One thing to keep in mind is that although relations with China may be very pleasant at this time, you never know what will happen tomorrow. We could very easily find ourselves in a political disagreement with China which might leave us in a conflict with absolutely no manufacturing capability here in the states in order to defend ourselves. Things can change overnight in the political world, however it takes years to ramp up high tech manufacturing. Therefore I would suggest that from a national security perspective we need to keep manufacturing alive in the US.

Actually the reason why we won't hit the catastrophic scenario is precisely because we are so entangled together. They need us as much as we need them. Globalization of the economy means developed (and developing) nations are far less likely to fight each other. If we go isolationist, as you suggest, it becomes much easier for confrontations to happen.

Our entanglements produce a better scenario. Foxconn employs alot of people right? Hundreds of thousands, and their business comes primarily from American companies like Apple. If Foxconn mistreats their employees (as has happened) this creates a political situation back in the US and Apple can lose business. This forces our American companies to put pressure on a company like Foxconn to improve worker quality of life and pay, which will in turn cause China to embrace human and equal rights sooner. The pressure comes economically and through market forces, rather than from governments which simply resist each other's political requests.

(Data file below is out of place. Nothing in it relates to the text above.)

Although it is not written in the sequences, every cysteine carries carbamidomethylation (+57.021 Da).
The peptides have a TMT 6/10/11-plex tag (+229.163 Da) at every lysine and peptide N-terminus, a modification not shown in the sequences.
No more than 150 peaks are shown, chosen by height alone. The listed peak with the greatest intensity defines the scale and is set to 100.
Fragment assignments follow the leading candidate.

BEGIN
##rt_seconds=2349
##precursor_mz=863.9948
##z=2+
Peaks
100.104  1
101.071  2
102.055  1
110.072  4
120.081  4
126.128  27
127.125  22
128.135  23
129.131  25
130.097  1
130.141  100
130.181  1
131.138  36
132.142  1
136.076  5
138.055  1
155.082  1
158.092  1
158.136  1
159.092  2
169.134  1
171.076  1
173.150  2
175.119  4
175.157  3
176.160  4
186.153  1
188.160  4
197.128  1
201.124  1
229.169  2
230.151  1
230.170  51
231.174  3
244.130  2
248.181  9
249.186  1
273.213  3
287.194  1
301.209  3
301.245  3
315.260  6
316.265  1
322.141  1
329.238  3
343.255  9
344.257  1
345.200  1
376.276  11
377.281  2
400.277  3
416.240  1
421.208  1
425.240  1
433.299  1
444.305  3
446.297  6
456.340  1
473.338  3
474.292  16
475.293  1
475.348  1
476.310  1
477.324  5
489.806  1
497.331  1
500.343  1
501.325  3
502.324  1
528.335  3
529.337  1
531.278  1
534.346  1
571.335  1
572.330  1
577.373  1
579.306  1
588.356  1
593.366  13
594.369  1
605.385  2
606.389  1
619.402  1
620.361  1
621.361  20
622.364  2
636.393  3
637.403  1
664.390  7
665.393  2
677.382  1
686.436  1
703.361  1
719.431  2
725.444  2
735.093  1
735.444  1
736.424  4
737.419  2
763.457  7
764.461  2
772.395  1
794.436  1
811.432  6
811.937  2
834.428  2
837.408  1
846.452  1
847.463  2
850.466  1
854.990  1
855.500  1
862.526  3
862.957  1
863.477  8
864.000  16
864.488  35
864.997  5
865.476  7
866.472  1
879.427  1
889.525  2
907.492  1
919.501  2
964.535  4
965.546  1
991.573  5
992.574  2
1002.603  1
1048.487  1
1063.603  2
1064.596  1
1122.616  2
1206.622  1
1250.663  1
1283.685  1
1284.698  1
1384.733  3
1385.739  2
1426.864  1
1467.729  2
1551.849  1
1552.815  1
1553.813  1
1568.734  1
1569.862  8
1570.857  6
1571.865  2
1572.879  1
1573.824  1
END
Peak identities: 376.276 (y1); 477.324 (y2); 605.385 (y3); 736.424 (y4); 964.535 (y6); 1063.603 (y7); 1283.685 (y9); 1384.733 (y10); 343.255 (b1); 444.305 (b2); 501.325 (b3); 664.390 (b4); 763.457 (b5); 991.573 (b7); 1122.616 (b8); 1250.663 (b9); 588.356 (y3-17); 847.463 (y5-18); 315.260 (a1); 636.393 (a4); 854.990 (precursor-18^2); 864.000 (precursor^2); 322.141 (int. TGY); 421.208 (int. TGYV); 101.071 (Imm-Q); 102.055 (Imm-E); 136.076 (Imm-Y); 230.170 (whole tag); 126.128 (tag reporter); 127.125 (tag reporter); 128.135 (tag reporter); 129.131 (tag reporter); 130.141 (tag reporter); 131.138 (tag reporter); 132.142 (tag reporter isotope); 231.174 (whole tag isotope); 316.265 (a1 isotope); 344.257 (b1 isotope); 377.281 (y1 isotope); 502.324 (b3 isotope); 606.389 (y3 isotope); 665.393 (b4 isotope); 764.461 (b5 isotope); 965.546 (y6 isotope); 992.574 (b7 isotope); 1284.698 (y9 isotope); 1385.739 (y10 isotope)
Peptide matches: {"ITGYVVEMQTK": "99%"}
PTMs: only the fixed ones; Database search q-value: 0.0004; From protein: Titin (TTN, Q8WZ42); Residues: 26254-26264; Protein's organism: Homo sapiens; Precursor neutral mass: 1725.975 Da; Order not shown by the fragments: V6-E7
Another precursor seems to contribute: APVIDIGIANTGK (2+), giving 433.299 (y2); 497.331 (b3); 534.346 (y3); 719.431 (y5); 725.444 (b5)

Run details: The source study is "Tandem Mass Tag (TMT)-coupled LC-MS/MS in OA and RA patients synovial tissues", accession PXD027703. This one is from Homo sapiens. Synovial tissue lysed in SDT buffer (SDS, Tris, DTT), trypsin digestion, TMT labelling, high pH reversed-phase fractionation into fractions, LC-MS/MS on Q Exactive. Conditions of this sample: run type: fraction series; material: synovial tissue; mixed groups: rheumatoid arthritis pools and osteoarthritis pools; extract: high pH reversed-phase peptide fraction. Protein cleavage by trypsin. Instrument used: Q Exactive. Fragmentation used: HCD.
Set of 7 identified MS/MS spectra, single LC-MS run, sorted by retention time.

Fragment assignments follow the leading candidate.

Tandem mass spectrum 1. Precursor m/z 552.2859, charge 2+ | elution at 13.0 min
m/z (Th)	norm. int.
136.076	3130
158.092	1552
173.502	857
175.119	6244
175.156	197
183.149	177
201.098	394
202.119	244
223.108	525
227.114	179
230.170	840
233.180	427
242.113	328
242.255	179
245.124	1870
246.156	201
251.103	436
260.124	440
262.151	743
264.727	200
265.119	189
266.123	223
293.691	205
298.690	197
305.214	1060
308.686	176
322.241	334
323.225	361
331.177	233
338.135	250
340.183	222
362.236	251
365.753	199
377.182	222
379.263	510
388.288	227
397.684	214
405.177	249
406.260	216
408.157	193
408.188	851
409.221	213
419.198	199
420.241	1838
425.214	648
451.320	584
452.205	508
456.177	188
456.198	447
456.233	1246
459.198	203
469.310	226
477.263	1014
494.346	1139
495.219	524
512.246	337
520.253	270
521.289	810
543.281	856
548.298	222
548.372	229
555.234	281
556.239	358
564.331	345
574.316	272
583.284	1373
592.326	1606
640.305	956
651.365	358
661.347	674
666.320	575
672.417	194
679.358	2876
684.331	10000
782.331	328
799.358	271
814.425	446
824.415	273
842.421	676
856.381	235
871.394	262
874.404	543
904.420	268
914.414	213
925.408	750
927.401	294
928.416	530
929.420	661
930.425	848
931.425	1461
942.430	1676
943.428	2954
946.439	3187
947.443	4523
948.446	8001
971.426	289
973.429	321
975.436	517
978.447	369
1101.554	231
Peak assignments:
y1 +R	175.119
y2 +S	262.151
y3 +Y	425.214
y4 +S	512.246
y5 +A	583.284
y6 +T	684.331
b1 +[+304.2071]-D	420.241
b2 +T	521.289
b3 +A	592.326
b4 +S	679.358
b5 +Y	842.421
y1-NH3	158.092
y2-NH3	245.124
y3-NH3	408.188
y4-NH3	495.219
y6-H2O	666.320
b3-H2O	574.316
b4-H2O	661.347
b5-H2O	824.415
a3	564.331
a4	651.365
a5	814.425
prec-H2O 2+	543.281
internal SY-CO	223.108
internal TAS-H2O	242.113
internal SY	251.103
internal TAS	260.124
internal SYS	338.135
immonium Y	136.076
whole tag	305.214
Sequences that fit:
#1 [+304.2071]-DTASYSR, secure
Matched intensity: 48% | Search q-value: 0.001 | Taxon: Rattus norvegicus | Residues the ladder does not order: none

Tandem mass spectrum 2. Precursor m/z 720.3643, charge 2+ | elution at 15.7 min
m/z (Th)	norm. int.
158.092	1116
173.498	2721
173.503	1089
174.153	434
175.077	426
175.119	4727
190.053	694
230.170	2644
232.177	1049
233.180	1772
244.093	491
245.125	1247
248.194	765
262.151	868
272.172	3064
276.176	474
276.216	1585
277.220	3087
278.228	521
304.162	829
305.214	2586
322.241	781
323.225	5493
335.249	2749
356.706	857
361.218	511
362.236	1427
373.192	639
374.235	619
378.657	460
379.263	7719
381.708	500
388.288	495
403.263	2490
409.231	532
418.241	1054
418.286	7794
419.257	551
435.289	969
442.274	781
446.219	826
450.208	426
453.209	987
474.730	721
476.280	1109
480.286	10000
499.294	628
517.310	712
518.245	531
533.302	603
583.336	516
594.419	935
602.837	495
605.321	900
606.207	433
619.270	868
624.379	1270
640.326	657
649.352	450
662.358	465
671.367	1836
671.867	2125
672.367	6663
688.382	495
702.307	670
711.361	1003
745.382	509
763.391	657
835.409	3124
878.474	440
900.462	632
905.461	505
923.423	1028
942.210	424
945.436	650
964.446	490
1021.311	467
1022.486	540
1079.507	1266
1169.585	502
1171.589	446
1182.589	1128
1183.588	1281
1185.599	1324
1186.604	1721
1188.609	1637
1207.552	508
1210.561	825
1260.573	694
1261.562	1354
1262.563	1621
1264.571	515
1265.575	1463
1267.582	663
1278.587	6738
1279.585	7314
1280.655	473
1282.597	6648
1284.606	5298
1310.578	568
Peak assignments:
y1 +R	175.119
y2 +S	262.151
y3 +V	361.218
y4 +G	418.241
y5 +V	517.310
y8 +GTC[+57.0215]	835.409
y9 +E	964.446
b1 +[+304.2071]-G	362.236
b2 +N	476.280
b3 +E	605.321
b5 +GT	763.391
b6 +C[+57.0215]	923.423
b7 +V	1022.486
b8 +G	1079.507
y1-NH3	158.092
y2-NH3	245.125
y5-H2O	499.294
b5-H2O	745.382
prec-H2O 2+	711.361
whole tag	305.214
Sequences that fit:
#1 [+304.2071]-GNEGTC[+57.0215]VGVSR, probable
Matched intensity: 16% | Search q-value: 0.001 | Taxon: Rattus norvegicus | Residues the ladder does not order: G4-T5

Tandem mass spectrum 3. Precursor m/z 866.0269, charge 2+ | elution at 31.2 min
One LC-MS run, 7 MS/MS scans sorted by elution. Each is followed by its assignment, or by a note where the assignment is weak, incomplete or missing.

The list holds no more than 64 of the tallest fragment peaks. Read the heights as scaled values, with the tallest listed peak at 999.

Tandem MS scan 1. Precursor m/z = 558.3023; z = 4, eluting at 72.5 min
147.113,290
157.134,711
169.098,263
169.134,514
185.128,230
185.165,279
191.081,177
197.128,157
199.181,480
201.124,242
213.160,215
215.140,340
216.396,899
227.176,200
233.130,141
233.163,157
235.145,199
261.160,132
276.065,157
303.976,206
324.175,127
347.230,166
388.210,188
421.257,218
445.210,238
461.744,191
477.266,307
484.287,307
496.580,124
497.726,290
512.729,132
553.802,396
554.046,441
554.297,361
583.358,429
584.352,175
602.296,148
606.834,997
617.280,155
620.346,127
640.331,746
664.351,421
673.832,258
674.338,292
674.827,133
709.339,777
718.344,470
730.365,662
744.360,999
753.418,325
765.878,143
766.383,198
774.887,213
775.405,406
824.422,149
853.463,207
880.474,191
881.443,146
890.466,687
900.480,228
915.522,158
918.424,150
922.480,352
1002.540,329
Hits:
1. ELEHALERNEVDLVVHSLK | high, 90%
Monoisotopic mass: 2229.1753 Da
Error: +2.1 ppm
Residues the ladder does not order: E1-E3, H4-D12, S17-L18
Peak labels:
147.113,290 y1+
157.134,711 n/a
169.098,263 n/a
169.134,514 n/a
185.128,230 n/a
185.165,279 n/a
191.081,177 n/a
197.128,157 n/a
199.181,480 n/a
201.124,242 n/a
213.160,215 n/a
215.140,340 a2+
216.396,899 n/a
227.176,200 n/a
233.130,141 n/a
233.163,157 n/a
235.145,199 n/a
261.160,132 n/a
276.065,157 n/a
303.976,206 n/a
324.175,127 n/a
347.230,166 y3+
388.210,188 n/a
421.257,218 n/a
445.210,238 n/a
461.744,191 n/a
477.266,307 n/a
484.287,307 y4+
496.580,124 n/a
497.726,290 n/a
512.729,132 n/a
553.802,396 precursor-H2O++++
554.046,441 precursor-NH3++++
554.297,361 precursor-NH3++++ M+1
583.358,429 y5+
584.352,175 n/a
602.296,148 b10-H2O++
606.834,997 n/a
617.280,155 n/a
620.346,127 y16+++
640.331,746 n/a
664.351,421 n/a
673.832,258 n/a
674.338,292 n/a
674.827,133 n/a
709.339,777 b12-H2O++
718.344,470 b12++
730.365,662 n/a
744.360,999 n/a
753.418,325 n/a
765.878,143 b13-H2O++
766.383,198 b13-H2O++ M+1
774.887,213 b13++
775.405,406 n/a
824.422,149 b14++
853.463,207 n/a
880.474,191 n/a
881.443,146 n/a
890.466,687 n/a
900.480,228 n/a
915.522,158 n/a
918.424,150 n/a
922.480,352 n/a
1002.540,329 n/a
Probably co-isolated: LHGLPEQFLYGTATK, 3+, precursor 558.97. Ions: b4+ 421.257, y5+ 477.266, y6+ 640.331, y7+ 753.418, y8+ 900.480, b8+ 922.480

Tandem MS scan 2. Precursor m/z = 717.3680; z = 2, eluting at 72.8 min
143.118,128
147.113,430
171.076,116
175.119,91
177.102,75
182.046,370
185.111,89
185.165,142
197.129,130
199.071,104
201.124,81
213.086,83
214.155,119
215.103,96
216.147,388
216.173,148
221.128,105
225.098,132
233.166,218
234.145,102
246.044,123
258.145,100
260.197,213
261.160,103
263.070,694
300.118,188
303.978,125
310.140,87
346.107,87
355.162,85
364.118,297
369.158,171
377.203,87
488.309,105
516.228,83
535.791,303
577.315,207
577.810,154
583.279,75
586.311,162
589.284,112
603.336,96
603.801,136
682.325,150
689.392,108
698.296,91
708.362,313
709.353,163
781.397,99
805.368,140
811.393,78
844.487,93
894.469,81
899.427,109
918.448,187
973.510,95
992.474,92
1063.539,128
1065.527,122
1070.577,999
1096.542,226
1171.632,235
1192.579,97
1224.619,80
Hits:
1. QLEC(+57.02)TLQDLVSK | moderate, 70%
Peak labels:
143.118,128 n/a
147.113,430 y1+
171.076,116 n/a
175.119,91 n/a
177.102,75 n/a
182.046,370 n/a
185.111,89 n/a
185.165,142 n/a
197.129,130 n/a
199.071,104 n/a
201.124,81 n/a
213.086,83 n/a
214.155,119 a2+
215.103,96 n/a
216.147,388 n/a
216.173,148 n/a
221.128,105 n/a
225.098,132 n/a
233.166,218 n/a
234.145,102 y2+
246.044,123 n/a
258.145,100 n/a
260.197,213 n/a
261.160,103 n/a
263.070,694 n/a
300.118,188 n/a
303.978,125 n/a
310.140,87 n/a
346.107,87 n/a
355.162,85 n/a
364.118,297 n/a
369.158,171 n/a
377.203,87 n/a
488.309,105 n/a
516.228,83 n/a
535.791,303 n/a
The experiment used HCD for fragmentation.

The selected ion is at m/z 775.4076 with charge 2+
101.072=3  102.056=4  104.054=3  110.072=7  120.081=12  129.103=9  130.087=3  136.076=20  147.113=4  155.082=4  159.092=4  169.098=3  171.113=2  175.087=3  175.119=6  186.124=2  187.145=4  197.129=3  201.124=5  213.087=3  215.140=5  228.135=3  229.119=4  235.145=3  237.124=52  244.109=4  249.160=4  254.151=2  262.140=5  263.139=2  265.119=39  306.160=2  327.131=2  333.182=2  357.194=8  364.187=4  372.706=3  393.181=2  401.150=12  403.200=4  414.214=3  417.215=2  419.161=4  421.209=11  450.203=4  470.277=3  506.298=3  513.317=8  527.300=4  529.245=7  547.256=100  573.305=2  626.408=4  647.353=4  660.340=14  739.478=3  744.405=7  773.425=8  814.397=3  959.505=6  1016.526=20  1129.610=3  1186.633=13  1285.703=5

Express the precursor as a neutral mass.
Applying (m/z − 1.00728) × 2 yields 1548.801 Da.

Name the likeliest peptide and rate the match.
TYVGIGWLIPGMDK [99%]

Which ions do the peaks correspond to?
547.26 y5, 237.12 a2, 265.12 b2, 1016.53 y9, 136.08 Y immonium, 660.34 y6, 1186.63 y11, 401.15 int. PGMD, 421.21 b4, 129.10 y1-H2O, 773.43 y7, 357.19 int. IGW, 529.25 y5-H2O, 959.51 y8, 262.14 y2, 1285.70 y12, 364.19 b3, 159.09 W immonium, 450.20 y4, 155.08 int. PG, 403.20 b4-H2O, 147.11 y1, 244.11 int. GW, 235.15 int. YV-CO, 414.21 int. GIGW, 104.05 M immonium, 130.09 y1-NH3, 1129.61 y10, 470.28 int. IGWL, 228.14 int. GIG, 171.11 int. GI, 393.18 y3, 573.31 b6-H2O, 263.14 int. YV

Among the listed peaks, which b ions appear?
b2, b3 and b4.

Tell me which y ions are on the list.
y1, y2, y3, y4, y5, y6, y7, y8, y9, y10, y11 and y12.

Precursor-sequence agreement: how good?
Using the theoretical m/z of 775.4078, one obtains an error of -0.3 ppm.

In this way economic globalization is a very humanitarian thing, it's a rising tide that can lift all boats. It avoids WW3. It may mean that the US is hurt a bit in the short term, as we end up having to wrap our heads around this new idea, accept that manufacturing is not ever, ever coming back, but it will in the end create a more peaceful and humanitarian world which is what I think we all want.
post #230 of 281
Quote:
Originally Posted by REC View Post

Actually the reason why we won't hit the catastrophic scenario is precisely because we are so entangled together. They need us as much as we need them. Globalization of the economy means developed (and developing) nations are far less likely to fight each other. If we go isolationist, as you suggest, it becomes much easier for confrontations to happen.

Our entanglements produce a better scenario. Foxconn employs alot of people right? Hundreds of thousands, and their business comes primarily from American companies like Apple. If Foxconn mistreats their employees (as has happened) this creates a political situation back in the US and Apple can lose business. This forces our American companies to put pressure on a company like Foxconn to improve worker quality of life and pay, which will in turn cause China to embrace human and equal rights sooner. The pressure comes economically and through market forces, rather than from governments which simply resist each other's political requests.

In this way economic globalization is a very humanitarian thing, it's a rising tide that can lift all boats. It avoids WW3. It may mean that the US is hurt a bit in the short term, as we end up having to wrap our heads around this new idea, accept that manufacturing is not ever, ever coming back, but it will in the end create a more peaceful and humanitarian world which is what I think we all want.

So your idea is to create a better world by slowing raping the planet and taking advantage of the poor guy, wherever he may be, until even he has a few rights? Sounds pretty freaking screwed up to me. That's most positive sounding Republican big businesses spin I've ever heard.

Don;t forget unemployment is ridiculously up and we're trillions in debt with no jobs coming back...